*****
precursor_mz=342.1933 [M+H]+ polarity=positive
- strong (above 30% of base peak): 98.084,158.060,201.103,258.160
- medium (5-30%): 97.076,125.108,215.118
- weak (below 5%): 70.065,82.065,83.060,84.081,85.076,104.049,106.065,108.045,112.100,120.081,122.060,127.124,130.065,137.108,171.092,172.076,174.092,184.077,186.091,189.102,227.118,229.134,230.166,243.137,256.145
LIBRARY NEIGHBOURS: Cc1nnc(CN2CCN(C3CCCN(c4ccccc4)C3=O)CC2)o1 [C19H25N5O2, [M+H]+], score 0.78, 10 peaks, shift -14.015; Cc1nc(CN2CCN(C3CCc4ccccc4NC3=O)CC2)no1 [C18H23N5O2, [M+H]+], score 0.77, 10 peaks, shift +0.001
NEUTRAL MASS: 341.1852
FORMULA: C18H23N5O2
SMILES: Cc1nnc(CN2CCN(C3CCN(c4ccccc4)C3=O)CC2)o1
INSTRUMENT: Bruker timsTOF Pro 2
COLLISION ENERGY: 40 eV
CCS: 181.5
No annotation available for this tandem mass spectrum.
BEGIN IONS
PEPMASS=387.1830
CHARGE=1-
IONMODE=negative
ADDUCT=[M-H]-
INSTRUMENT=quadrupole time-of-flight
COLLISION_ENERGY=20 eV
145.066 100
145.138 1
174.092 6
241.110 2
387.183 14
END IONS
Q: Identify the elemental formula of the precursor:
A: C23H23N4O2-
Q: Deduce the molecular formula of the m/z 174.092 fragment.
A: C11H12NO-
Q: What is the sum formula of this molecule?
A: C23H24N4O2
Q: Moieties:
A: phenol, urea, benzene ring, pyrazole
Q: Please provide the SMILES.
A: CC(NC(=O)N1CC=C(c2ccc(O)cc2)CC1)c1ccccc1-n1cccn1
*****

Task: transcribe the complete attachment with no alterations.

precursor_mz=342.1933 [M+H]+ polarity=positive
- strong (above 30% of base peak): 98.084,158.060,201.103,258.160
- medium (5-30%): 97.076,125.108,215.118
- weak (below 5%): 70.065,82.065,83.060,84.081,85.076,104.049,106.065,108.045,112.100,120.081,122.060,127.124,130.065,137.108,171.092,172.076,174.092,184.077,186.091,189.102,227.118,229.134,230.166,243.137,256.145
LIBRARY NEIGHBOURS: Cc1nnc(CN2CCN(C3CCCN(c4ccccc4)C3=O)CC2)o1 [C19H25N5O2, [M+H]+], score 0.78, 10 peaks, shift -14.015; Cc1nc(CN2CCN(C3CCc4ccccc4NC3=O)CC2)no1 [C18H23N5O2, [M+H]+], score 0.77, 10 peaks, shift +0.001
NEUTRAL MASS: 341.1852
FORMULA: C18H23N5O2
SMILES: Cc1nnc(CN2CCN(C3CCN(c4ccccc4)C3=O)CC2)o1
INSTRUMENT: Bruker timsTOF Pro 2
COLLISION ENERGY: 40 eV
CCS: 181.5
No annotation available for this tandem mass spectrum.
BEGIN IONS
PEPMASS=387.1830
CHARGE=1-
IONMODE=negative
ADDUCT=[M-H]-
INSTRUMENT=quadrupole time-of-flight
COLLISION_ENERGY=20 eV
145.066 100
145.138 1
174.092 6
241.110 2
387.183 14
END IONS
Q: Identify the elemental formula of the precursor:
A: C23H23N4O2-
Q: Deduce the molecular formula of the m/z 174.092 fragment.
A: C11H12NO-
Q: What is the sum formula of this molecule?
A: C23H24N4O2
Q: Moieties:
A: phenol, urea, benzene ring, pyrazole
Q: Please provide the SMILES.
A: CC(NC(=O)N1CC=C(c2ccc(O)cc2)CC1)c1ccccc1-n1cccn1